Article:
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(Reference retrieved automatically from Web of Science through information on FAPESP grant and its corresponding number as mentioned in the publication by the authors.)

Visceral leishmaniasis in an environmentally protected area in southeastern Brazil: Epidemiological and laboratory cross-sectional investigation of phlebotomine fauna, wild hosts and canine cases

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Author(s):
Donalisio, Maria Rita ; Paiz, Lais Moraes ; da Silva, Vanessa Gusmon ; Richini-Pereira, Virginia Bodelao ; Bruno von Zuben, Andrea Paula ; Castagna, Claudio Luiz ; Motoie, Gabriela ; Hiramoto, Roberto Mitsuyoshi ; Tolezano, Jose Eduardo
Total Authors: 9
Document type: Journal article
Source: PLoS Neglected Tropical Diseases; v. 11, n. 7 JUL 2017.
Web of Science Citations: 4
Abstract

Background Leishmaniasis is a rapidly expanding zoonosis that shows increasing urbanization. Concern exists regarding the role of wildlife in visceral leishmaniasis (VL) transmission, due to frequent natural or anthropogenic environmental changes that facilitate contact between wildlife, humans and their pets. The municipality of Campinas, in southeastern Brazil, initially recorded VL in 2009, when the first autochthonous case was confirmed in a dog living in an upscale residential condominium, located inside an environmentally protected area (EPA). Since then, disease transmission remains restricted to dogs inhabiting two geographically contiguous condominiums within the EPA. Methodology/Principal findings We conducted a cross-sectional study of the VL focus to investigate Leishmania spp. infection in domestic dogs, wild mammals and sand flies using molecular tools and recommended serological techniques. Canine seroprevalences of 1.5% and 1.2% were observed in 2013 and 2015, respectively. Six insect species, confirmed or suspected vectors or potential transmitters of Leishmania, were identified. Two specimens of the main L. (L.) infantum vector in Brazil, Lutzomyia longipalpis, were captured in the EPA. Natural infection by L. (L.) infantum was recorded in one Expapillata firmatoi specimen and two Pintomyia monticola. Natural infection by L. (L.) infantum and Leishmania subgenus Viannia was also detected in two white-eared opossums (Didelphis albiventris), a known reservoir of VL. Geographical coordinates of each sampling of infected animals were plotted on a map of the EPA, demonstrating proximity between these animals, human residences, including the dogs positive for VL, and forest areas. Conclusions/Significance The EPA, which is inhabited by humans, has an active VL focus. The risk of establishing and maintaining disease transmission foci in similar scenarios, i.e. wild areas that undergo environmental modifications, is evident. Moreover, different epidemiological profiles of VL must be included to elaborate prevention and control measures that consider the particularities of each transmission area. (AU)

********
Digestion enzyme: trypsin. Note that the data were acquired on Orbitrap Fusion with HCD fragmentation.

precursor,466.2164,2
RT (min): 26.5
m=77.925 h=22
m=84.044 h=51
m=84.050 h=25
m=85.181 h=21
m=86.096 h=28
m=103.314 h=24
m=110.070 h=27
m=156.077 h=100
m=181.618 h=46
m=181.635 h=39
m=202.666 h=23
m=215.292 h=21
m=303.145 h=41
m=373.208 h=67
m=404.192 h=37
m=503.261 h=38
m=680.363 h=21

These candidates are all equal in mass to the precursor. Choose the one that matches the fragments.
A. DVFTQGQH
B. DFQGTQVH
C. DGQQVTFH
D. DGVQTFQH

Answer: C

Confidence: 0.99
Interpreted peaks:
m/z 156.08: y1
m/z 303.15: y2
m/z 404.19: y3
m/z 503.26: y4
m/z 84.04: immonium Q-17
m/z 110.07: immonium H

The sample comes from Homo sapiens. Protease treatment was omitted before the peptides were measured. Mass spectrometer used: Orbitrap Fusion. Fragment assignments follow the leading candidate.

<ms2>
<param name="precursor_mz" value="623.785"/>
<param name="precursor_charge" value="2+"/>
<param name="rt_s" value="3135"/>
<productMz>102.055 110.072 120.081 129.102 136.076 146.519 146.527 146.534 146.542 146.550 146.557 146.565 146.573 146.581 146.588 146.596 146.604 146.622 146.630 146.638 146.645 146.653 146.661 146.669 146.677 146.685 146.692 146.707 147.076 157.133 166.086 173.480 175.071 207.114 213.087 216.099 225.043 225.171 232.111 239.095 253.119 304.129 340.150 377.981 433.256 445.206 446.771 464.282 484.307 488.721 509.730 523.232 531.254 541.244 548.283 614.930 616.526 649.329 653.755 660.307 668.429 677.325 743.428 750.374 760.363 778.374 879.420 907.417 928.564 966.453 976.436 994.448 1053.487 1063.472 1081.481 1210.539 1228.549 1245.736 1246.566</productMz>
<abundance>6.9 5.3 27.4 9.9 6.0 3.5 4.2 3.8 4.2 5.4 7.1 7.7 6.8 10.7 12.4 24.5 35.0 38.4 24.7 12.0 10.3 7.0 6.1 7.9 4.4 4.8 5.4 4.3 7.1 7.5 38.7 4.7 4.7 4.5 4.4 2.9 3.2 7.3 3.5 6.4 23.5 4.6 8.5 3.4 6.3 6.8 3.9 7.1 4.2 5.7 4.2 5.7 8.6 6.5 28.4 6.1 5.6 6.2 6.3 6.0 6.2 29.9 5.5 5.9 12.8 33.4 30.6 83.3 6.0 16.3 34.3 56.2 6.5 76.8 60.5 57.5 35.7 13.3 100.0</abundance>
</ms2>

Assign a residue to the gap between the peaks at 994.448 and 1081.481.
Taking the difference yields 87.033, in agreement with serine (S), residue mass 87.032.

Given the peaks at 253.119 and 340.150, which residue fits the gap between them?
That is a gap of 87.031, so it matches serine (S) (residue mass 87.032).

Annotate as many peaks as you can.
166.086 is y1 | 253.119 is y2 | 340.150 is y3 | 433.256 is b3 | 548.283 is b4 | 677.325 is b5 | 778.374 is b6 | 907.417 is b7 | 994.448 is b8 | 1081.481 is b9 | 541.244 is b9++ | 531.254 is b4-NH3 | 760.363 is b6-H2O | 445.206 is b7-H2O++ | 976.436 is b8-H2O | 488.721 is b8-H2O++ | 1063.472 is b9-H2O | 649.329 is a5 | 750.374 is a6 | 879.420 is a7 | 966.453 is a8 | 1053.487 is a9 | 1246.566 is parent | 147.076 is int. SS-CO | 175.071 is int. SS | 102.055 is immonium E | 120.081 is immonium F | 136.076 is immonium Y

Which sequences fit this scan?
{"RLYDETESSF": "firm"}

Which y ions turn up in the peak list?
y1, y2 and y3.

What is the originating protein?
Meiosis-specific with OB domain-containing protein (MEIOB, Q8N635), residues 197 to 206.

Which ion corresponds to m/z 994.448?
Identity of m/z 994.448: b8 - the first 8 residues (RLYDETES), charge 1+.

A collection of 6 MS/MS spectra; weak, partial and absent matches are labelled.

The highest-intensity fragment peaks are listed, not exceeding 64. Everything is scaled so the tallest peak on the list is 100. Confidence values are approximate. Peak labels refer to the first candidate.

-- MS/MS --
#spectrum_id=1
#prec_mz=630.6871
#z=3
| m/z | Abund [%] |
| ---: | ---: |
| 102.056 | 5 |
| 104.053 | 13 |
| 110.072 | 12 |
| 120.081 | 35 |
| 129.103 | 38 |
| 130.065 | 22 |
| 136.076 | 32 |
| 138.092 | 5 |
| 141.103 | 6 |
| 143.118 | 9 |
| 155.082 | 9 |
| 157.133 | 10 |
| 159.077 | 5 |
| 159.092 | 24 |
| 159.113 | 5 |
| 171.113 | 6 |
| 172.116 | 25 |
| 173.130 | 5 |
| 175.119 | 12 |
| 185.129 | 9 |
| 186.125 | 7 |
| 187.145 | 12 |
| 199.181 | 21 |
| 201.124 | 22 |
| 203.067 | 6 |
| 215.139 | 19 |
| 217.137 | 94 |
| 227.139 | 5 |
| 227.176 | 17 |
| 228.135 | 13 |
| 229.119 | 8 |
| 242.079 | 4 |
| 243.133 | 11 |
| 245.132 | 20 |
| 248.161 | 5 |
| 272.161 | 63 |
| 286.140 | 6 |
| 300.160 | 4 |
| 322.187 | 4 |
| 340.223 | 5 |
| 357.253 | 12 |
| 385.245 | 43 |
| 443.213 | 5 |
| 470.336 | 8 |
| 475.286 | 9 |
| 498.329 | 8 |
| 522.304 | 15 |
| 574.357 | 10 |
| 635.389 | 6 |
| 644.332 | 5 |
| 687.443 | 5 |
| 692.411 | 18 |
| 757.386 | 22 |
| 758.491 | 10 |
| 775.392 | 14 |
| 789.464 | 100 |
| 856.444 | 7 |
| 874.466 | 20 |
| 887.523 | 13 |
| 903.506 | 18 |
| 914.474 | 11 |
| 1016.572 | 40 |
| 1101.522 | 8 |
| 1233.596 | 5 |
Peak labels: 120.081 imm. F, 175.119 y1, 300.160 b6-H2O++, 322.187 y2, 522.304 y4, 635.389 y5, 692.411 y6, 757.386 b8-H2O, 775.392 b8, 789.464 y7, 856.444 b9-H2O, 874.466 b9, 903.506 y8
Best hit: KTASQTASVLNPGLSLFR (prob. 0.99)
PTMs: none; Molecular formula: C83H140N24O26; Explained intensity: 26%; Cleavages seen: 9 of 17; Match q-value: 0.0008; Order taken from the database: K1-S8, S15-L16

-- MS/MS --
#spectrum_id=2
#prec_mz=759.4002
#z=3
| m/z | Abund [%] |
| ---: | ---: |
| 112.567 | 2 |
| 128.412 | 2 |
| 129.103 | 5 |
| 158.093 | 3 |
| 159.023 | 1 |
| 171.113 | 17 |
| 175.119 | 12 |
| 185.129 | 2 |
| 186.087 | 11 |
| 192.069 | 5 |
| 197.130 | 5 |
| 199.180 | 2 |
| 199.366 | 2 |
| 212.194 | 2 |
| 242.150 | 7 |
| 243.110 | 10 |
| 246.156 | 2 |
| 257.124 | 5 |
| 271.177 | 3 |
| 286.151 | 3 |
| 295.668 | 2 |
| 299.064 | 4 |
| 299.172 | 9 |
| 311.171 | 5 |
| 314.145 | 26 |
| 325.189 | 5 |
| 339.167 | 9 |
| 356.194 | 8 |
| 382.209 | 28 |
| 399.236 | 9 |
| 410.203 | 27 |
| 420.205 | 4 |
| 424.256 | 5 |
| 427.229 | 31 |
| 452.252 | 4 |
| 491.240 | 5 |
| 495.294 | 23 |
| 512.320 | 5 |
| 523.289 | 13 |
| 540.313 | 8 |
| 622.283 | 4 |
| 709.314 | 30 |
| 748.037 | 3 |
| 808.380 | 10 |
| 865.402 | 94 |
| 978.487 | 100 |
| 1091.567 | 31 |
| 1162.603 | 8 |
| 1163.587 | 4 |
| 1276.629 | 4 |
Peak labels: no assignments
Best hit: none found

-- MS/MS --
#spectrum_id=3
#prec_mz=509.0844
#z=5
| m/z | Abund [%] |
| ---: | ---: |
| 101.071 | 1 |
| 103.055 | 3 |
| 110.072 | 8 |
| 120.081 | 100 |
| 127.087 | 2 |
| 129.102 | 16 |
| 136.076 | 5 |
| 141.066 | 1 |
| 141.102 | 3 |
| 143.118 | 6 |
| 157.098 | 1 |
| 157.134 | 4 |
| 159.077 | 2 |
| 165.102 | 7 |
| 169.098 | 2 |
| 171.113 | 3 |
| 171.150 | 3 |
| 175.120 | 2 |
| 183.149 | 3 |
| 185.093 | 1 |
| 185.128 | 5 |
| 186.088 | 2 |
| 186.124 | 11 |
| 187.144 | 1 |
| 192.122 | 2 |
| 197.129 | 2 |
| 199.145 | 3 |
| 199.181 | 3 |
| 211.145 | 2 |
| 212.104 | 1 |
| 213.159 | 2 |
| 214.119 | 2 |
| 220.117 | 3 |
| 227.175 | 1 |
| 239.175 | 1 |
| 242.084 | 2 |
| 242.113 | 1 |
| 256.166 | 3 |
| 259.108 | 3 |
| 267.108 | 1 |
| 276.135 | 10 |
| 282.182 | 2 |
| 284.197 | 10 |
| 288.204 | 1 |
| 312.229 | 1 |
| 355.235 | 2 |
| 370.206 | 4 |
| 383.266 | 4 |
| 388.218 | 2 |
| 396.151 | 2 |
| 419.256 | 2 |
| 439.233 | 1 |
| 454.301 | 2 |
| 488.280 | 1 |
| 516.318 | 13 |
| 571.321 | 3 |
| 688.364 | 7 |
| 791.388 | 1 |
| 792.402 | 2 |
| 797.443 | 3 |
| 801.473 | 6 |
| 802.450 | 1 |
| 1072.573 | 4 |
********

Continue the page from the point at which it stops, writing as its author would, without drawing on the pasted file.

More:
FAPESP's process: 16/02572-0 - Infection survey of leishmaniasis, American trypanosomiasis and brazilian spotted fever agents in free-ranging wild mammals from the environmentally protected area of the municipality of Campinas, São Paulo
Grantee:Lais Moraes Paiz
Support type: Scholarships in Brazil - Doctorate (Direct)
FAPESP's process: 14/13049-0 - Leishmania chagasi infection in free-ranging wild mammals in a region of native forest, in the municipality of Campinas, São Paulo
Grantee:Lais Moraes Paiz
Support type: Scholarships in Brazil - Master
FAPESP's process: 12/51267-4 - Enhancing the etiologic diagnosis of leishmaniasis in the state of São Paulo: basis for the deployment of a network of laboratories to identify the routes of dissemination and monitoring of phenotypic and genotypic diversity of protozoa of the genus Leishmania
Grantee:José Eduardo Tolezano
Support type: Research Grants - Research in Public Policies for the National Health Care System (PP-SUS)
FAPESP's process: 14/27212-0 - Leishmania infantum (synonymous: Leishmania chagasi) infection in free-ranging wild mammals in the region of environmental protection area, in the municipality of Campinas, São Paulo
Grantee:Maria Rita Donalisio Cordeiro
Support type: Regular Research Grants